[whatwg] New URL Standard

David Sheets kosmo.zb at gmail.com
Tue Sep 25 11:01:48 PDT 2012

On Mon, Sep 24, 2012 at 9:18 PM, Ian Hickson <ian at hixie.ch> wrote:
> This is Anne's spec, so I'll let him give more canonical answers, but:
> On Mon, 24 Sep 2012, David Sheets wrote:
>> Your conforming WHATWG-URL syntax will have production rule alphabets
>> which are supersets of the alphabets in RFC3986.
> Not necessarily, but that's certainly possible. Personally I would
> recommend that we not change the definition of what is conforming from the
> current RFC3986/RFC3987 rules, except to the extent that the character
> encoding affects it (as per the HTML standard today).
>    http://whatwg.org/html#valid-url

I believe the '#' character in the fragment identifier qualifies.

>> This is what I propose you define and it does not necessarily have to be
>> in BNF (though a production rule language of some sort probably isn't a
>> bad idea).
> We should definitely define what is a conforming URL, yes (either
> directly, or by reference to the RFCs, as HTML does now). Whether prose or
> a structured language is the better way to go depends on what the
> conformance rules are -- HTML is a good example here: it has parts that
> are defined in terms of prose (e.g. the HTML syntax as a whole), and other
> parts that are defined in terms of BNF (e.g. constraints on the conetnts
> of <script> elements in certain situations). It's up to Anne.

HTML is far larger and more compositional than URI. I am confident
that, no matter what is specified in the WHATWG New URL Standard, a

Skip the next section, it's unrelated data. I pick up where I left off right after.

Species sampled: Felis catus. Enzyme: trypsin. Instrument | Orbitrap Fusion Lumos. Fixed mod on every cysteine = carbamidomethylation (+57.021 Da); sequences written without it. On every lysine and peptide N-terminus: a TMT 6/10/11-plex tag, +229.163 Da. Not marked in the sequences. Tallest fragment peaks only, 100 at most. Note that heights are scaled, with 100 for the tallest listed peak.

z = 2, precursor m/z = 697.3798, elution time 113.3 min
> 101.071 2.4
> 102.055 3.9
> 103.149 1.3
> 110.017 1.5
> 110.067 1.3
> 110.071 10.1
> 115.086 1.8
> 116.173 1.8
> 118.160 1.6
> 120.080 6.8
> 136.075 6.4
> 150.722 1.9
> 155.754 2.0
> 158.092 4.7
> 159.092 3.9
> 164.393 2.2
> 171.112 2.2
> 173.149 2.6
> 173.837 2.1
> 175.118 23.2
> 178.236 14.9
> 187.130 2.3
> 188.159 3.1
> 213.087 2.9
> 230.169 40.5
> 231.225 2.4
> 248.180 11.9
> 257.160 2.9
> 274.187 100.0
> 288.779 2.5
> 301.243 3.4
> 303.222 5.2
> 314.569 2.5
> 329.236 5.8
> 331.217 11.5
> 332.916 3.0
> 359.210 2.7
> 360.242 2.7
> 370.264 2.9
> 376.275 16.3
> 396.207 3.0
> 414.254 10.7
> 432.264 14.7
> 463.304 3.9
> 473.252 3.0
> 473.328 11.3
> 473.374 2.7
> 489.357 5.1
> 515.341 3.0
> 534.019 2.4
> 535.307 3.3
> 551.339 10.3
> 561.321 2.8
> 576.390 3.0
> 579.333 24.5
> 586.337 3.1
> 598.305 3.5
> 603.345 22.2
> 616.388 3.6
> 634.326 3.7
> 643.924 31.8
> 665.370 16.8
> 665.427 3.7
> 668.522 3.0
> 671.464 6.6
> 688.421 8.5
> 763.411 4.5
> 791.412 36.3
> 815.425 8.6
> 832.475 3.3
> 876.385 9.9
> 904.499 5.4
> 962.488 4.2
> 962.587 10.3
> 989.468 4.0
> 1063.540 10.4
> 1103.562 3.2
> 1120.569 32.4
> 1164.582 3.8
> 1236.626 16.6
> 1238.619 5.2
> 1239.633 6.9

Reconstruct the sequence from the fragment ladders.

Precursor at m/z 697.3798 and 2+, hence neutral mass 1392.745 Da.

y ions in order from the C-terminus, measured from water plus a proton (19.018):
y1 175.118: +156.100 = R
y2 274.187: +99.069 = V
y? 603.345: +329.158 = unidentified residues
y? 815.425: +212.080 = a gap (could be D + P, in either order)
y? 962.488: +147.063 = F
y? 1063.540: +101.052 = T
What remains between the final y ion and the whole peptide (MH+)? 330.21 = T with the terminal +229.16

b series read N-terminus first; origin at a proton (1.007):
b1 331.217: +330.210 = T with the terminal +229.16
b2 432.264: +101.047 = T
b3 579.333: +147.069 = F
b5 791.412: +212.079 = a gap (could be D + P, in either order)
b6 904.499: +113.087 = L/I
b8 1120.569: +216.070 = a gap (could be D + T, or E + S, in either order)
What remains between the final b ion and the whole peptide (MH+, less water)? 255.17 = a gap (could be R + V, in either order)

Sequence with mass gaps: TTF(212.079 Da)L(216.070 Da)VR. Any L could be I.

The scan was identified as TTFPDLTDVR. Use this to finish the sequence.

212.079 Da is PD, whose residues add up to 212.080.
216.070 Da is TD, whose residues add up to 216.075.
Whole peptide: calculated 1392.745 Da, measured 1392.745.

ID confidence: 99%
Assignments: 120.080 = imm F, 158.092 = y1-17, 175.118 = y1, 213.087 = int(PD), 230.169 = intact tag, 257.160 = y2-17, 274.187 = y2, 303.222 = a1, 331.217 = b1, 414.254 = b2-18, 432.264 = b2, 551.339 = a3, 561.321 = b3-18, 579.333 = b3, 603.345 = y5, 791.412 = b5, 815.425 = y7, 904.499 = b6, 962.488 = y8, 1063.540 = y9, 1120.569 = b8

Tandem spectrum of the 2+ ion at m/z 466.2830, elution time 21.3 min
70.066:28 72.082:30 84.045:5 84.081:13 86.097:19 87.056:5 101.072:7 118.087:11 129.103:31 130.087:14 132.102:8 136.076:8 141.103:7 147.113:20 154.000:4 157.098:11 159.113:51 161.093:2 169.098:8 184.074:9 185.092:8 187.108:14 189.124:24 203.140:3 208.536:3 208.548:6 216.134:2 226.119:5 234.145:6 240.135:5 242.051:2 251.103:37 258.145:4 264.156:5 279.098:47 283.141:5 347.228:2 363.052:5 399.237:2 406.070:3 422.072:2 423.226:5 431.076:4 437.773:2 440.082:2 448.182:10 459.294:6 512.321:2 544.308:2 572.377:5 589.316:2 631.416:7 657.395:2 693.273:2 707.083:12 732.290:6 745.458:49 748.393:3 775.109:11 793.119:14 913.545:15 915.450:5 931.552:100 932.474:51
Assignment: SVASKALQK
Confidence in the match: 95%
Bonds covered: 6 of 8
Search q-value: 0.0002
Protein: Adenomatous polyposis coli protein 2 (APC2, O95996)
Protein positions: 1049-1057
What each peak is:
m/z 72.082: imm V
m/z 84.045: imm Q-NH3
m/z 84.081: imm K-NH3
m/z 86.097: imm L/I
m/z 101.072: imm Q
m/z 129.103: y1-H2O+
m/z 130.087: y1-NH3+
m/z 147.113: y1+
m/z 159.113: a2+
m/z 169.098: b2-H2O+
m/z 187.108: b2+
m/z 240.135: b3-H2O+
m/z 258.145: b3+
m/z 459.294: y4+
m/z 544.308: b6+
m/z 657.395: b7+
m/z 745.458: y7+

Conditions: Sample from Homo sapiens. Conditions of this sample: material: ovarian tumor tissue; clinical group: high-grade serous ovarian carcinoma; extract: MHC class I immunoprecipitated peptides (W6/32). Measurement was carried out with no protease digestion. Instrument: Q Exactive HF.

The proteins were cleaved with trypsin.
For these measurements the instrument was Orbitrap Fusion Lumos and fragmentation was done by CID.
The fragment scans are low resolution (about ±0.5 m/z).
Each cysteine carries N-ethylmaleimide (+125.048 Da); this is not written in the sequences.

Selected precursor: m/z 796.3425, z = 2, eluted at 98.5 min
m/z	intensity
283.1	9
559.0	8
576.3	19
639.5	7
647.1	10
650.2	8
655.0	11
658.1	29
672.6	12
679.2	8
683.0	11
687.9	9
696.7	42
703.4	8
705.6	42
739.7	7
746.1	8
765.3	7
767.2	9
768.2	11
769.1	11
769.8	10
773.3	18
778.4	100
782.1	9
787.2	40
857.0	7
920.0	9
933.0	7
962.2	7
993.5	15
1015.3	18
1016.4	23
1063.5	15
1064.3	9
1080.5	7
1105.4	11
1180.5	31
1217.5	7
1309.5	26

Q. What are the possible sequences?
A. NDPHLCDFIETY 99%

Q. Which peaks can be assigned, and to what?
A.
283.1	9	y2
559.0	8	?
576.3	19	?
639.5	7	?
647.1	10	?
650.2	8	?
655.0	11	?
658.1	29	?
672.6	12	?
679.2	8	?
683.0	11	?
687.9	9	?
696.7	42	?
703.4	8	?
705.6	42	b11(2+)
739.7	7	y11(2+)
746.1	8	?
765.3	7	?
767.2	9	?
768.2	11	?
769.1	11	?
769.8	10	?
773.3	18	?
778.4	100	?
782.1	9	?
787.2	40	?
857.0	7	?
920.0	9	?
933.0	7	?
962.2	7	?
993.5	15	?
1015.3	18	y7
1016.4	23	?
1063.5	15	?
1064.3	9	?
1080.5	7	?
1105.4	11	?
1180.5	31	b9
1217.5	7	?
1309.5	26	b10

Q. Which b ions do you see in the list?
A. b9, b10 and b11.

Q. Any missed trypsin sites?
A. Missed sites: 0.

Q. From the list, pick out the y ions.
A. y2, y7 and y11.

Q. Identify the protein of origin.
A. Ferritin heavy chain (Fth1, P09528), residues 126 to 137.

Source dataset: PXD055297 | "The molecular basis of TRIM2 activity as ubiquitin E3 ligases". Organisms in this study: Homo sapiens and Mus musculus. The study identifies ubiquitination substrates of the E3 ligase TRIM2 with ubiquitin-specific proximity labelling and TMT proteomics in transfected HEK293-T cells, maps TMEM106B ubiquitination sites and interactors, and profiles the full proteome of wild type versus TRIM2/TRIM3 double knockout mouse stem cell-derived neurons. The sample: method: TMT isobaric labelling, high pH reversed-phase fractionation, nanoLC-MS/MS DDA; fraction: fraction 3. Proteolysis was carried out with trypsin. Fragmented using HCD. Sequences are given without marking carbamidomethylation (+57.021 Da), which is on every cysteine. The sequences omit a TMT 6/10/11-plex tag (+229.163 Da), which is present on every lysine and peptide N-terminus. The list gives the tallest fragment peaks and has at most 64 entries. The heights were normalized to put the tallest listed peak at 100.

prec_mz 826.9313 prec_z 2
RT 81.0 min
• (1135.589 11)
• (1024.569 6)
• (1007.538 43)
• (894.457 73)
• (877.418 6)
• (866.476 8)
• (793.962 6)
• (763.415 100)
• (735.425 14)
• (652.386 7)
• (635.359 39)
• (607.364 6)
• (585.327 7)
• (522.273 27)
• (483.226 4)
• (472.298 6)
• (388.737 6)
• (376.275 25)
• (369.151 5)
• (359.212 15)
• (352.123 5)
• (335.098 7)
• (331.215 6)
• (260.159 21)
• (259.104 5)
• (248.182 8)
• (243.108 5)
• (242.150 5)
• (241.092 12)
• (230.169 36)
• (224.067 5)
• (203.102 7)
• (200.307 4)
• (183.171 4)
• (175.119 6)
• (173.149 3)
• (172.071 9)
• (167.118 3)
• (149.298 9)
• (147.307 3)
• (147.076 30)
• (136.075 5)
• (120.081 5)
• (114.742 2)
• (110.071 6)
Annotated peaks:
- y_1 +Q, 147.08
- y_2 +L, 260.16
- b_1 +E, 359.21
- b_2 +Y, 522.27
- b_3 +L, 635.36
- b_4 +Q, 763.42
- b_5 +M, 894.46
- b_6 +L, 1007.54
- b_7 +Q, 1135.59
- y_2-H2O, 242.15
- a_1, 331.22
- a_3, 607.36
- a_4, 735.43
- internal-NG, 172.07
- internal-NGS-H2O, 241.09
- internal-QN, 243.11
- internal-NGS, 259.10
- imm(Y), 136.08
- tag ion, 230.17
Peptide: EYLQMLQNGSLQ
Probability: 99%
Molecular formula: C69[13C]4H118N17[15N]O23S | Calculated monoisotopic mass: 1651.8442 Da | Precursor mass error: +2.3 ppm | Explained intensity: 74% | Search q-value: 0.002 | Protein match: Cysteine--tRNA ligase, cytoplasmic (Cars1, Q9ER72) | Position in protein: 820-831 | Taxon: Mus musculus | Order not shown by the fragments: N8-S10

formal language exists which can describe the structure of conforming
identifiers. If no such formal language can be described, the syntax
specification is likely to be incomplete or unsound.

>> How will WHATWG-URLs which use the syntax extended from RFC3986 map into
>> RFC3986 URI references for systems that only support those?
> The same way that those systems handle invalid URLs today, I would assume.
> Do you have any concrete systems in mind here? It would be good to add
> them to the list of systems that we test. (For what it's worth, in
> practice, I've never found software that exactly followed RFC3986 and
> also rejected any non-conforming strings. There are just too many invalid
> URLs out there for that to be a viable implementation strategy.)

It is not the rejection of incoming nonconforming reference
identifiers that causes issues but rather the emission of strictly
conforming identifiers by Postel's Law (Robustness Principle). I know
of several URI implementations that, given a nonconforming reference
identifier, will only output conforming identifiers. Indeed, the
standard under discussion will behave in exactly this way.

This leads to loss of information in chains of URI processors that can
and will change the meaning of identifiers.

> I remember when I was testing this years ago, when doing the first pass on
> attempting to fix this, that I found that some less widely tested
> software, e.g. wget(1), did not handle URLs in the same manner as more
> widely tested software, e.g. IE, with the result being that Web pages were
> not handled interoperably between these two software classes. This is the
> kind of thing we want to stop, by providing a single way to parse all
> input strings, valid or invalid, as URLs.

Was wget in violation of the RFC? Was IE more lenient?

If every string, valid or invalid, is parseable as a URI reference, is
there an algorithm to accurately extract URIs from plain text?

> --
> Ian Hickson               U+1047E                )\._.,--....,'``.    fL
> http://ln.hixie.ch/       U+263A                /,   _.. \   _\  ;`._ ,.
> Things that are impossible just take longer.   `._.-(,_..'--(,_..'`-.;.'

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